ASCII by Jason Scott

Jason Scott's Weblog

On the Outset of Editing —

Editing in earnest began on the GET LAMP project over the weekend.

There’s still a tiny set of interviews left to do, as well as a continually open door to a couple of people who said no to change their minds. But with roughly 80 interviews done, totaling 100 hours, I think we can make a movie here.

When I started out on the BBS Documentary I didn’t know its length or involvement and by the time I was editing I didn’t know much about the process other than blind faith I’d make something worthwhile from it. This time around I know the length, involvement and the process, and I also have this weblog. So I figured I’d give you some on-the-outset thoughts about editing, should some aspiring filmmaker or other person who deals in putting together pieces of stuff want my opinion on the whole thing.

The process of making a documentary film, at least as I go about it, doesn’t jibe much with the approach of making movies, or fictional ones. You don’t really have a script, but instead have a thing you wish to make the movie about. Maybe that thing is an event, maybe a person. You might even have some ideas of what you think will be in the final work. But you don’t know know, like one who knows that tomorrow we’re going to have the lead actor punch out his rival and get into a sports car and drive off. With a scripted film, everything is at least set in drying concrete with some mixups happening later as logic or opportunity intrudes.

I also count “reality television” as fictional television, even though you’re using amateurs or doing a “what will happen” vibe to what is an event where it is all basically on rails. Sure, you might not know that a member in the second team would have a crying jag and you might not know the happy reaction of the family to the new look of the rebuilt home, but you can pretty much leave a bunch of little buckets in place so that your editors can assemble the rough outline before anything’s been shot. Television is fake. Fake fake fake, and that’s the way it is.

I went into GET LAMP knowing it would cover text adventures, and it certainly does that. I had a list of stuff that most people would reasonably expect to see in a documentary about text adventures: Infocom, Adventure, Scott Adams, “Modern” IF, Zork. If you browse cases where news of this documentary got out, a lot of people kind of hit those touchpoints in reaction. So, text adventures, short list, got it.

As I studied the subject, however, I got more into the idea of how it was less about Games than Writers. To write interactive fiction, to think that way and to approach that method of making a written work, is very unique to this subject. A videogame documentary, one covering the history of computer games or one lauding the latest trends in gaming industries will not generally focus on the idea of the writing process, just the output. I don’t mean they won’t include the programmers/creators, but that they won’t talk to those creators about where their ideas come from or how they think of their audience or how they think of their work being manipulated by the players. So I definitely added that.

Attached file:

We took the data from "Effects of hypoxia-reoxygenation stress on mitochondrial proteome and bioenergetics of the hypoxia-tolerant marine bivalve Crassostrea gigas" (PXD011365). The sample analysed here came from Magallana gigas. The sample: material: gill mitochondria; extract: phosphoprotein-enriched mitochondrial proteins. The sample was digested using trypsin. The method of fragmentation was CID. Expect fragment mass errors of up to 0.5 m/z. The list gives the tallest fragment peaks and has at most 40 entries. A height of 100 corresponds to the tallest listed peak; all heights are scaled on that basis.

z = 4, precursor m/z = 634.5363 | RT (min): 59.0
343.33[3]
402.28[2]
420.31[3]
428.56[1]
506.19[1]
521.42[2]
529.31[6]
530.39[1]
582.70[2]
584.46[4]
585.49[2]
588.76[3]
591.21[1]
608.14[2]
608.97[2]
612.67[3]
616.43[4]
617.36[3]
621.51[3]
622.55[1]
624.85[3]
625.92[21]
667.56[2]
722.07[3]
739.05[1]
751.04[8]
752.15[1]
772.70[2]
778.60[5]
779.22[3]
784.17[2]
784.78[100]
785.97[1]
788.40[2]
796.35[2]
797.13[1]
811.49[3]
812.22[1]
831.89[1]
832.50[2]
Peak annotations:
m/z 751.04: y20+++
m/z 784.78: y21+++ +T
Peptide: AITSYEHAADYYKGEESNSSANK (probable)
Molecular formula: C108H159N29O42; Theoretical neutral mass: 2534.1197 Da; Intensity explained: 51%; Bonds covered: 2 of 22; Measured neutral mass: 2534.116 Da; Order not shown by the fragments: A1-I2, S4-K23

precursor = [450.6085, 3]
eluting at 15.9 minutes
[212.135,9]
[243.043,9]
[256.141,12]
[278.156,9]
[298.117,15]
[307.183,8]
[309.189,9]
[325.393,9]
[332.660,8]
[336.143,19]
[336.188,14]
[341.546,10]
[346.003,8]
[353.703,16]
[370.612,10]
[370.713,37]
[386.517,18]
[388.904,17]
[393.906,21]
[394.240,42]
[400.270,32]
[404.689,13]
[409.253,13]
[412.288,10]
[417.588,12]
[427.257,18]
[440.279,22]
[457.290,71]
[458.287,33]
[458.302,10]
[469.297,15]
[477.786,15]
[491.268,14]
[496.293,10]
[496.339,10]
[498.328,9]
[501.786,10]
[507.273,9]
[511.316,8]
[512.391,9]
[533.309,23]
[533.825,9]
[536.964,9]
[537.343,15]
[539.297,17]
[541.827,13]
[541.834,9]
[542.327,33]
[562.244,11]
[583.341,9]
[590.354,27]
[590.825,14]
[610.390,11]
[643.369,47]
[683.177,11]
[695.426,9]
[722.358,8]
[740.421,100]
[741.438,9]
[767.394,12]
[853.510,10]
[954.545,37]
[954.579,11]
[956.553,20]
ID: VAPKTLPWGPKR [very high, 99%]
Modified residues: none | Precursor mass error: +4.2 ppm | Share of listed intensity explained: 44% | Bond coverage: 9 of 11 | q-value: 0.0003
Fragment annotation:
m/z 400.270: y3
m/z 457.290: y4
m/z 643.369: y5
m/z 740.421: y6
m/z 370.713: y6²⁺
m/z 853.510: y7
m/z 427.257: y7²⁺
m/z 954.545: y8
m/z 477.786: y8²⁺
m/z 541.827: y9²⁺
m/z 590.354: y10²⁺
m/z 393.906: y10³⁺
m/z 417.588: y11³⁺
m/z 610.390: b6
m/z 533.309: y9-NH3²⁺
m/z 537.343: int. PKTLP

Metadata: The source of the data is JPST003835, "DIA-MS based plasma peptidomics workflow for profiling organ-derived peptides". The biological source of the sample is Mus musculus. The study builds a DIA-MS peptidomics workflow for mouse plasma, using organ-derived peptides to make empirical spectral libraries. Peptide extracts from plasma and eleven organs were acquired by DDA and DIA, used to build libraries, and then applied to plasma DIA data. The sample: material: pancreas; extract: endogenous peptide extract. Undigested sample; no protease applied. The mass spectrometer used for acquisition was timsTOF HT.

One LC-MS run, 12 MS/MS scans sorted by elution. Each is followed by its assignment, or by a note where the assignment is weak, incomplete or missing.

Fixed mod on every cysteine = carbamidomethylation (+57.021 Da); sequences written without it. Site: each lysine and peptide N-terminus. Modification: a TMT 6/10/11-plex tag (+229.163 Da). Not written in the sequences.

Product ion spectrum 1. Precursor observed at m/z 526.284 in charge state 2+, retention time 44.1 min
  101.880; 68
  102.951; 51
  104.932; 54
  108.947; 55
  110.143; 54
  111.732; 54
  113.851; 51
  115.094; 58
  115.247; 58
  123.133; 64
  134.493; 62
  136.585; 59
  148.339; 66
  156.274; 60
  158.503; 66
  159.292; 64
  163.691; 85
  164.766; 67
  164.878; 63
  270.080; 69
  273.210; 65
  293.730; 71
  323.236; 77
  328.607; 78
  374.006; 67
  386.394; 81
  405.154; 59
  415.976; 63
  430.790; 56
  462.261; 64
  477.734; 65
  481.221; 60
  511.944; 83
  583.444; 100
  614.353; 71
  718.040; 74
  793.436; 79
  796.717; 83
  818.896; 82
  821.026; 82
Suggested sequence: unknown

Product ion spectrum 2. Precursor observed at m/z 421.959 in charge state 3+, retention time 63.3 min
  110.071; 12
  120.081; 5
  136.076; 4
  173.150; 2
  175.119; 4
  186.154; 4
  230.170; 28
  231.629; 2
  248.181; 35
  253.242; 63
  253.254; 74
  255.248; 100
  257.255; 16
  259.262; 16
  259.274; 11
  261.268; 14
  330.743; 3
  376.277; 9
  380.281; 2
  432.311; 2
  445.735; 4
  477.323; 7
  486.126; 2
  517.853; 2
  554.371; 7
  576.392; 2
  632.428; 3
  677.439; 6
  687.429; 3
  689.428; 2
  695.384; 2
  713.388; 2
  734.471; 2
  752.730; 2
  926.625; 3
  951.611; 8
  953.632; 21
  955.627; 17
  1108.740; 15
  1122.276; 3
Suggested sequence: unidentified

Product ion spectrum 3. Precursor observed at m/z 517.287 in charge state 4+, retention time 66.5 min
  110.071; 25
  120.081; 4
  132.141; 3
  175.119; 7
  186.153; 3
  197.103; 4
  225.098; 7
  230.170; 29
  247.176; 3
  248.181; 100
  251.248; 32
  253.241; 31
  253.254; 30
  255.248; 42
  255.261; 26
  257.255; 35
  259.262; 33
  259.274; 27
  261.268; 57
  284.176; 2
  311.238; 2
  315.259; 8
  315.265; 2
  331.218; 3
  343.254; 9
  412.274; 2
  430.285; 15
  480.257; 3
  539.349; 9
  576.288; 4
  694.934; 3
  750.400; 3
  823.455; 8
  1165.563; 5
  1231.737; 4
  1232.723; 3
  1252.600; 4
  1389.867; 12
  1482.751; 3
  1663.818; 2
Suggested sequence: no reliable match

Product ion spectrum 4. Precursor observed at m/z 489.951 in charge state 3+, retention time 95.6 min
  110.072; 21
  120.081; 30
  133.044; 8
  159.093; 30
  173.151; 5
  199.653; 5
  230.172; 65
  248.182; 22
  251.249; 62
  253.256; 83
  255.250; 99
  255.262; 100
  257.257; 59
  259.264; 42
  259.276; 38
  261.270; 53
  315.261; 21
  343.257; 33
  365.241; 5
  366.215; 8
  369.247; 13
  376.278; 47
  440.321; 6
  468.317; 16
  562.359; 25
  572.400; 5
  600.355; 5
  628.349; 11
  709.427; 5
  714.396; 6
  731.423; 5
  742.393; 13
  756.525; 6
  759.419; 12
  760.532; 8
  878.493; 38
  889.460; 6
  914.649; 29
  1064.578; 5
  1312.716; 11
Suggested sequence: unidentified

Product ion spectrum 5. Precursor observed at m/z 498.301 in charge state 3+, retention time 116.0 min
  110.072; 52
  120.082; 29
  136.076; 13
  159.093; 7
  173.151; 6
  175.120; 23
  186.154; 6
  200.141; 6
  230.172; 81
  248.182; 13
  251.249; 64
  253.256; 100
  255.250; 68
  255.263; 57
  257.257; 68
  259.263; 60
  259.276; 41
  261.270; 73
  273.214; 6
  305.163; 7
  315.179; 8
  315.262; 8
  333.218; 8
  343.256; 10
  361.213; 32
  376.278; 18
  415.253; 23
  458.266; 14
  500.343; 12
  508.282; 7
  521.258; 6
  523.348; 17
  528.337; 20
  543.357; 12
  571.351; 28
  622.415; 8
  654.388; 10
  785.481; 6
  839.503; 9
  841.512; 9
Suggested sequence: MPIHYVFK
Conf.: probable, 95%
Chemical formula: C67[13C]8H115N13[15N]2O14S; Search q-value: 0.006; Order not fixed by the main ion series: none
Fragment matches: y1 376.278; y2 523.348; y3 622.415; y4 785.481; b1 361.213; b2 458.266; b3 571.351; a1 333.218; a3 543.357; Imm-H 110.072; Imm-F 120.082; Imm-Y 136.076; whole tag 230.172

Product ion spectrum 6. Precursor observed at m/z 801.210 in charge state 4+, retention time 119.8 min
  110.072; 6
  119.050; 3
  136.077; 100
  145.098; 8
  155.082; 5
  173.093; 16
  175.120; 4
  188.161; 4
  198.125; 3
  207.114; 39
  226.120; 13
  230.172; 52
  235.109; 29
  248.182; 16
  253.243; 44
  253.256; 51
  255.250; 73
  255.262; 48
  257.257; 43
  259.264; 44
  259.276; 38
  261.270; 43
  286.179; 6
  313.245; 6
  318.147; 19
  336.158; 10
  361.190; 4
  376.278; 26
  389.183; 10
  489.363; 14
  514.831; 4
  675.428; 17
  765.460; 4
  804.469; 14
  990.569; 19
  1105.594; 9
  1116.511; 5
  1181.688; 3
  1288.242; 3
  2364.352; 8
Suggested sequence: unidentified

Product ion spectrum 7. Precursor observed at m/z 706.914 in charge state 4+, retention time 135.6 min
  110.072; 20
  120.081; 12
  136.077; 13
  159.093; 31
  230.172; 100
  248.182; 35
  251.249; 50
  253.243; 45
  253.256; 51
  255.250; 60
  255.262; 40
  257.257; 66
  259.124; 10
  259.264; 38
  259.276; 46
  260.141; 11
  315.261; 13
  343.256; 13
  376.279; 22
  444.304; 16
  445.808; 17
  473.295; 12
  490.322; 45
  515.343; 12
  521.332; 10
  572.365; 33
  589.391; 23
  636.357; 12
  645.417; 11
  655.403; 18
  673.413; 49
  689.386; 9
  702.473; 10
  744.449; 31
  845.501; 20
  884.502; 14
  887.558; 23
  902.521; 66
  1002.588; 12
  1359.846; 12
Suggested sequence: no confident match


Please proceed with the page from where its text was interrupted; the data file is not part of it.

In doing that I expanded my interview roster to people who were involved in interactive fiction in all its forms; so I got the creator of Choose Your Own Adventure books. I got one of the US Poet Laureates, Robert Pinsky, to weigh in on the time he made a text adventure. There’s an interview with a creator of interactive comic books. There’s a couple straight-on writer types who dabbled in interactive fiction long ago but went the linear route. And there’s people who ran MUDs (and in two cases, created MUD and TinyMUD, respectively).

What is your special sauce, the business types say. What distinguishes you from a hundred other people doing the same thing? Why will people remember how you do stuff, as opposed to everyone else. My special sauce is a crazy-wide cast net, where I bring in people who seem completely unconnected to the subject but are connected quite closely indeed.

Before I move on, I have to stress something, and that’s that my methodology of editing is a product of the present. It utilizes digital non-linear editing, and a host of computer hardware and storage that is unrealistic for someone to have done even a decade ago. None of my movie has ever touched a negative. Only 40 minutes of the 100 hours even saw videotape. Pretty much all of it went from a plug-in card with chips in it to a bank of disk drives and ultimately DVD-ROMs for longer-term storage/backup. To compare how I did this documentary to, say, Hoop Dreams and neglect the fact that Hoop Dreams utilized Betacam videotape and no hard drives for film storage, really does them a disservice. Not only did a film like that amaze and astound, but it’s a galaxy away from where I’m sitting. I would not have one hundreth of the opportunity I do now to approach this subject without these advancements and the way I did things would cost hundreds of thousands instead of merely thousands.

When you’re interviewing people, you have a series of questions you want to ask, some pre-written and some not. It’s universally thought that going entirely off a set of pre-formatted questions is bad, but going completely off-list is bad too. I have a number of questions I ask that are very easy to answer, followed by questions that are not so easy or which I construct on the fly while listening to the answers. I recently did an interview with a subject where I started to ask questions as if he was a programmer, but I had this spontaneous realization that he was better answering questions about writing than programming so I concentrated almost entirely on writing. I didn’t know where I was going to end up beforehand, or at least, I didn’t really know until I sat down.

The interviews for GET LAMP are a lot shorter than they were for BBS Documentary, mostly because the subject is more directed but also because I’ve gotten a lot more comfortable with the process. I don’t need to make every single person give the same statement, or say the same things, when it’s obvious I’ll only be able to use a couple in a final work. I conducted an interview last year at a friend’s house, using his living room as a location, and when I was finished and saw the subject off, my friend said “Was he no good?” and I said “No, he answered everything I needed.” and the reason for this confusion was because I’d interviewed my buddy for over two hours for his sit-down and here I was doing an interview in about 25 minutes. But I only needed 25 minutes to get what I needed this time.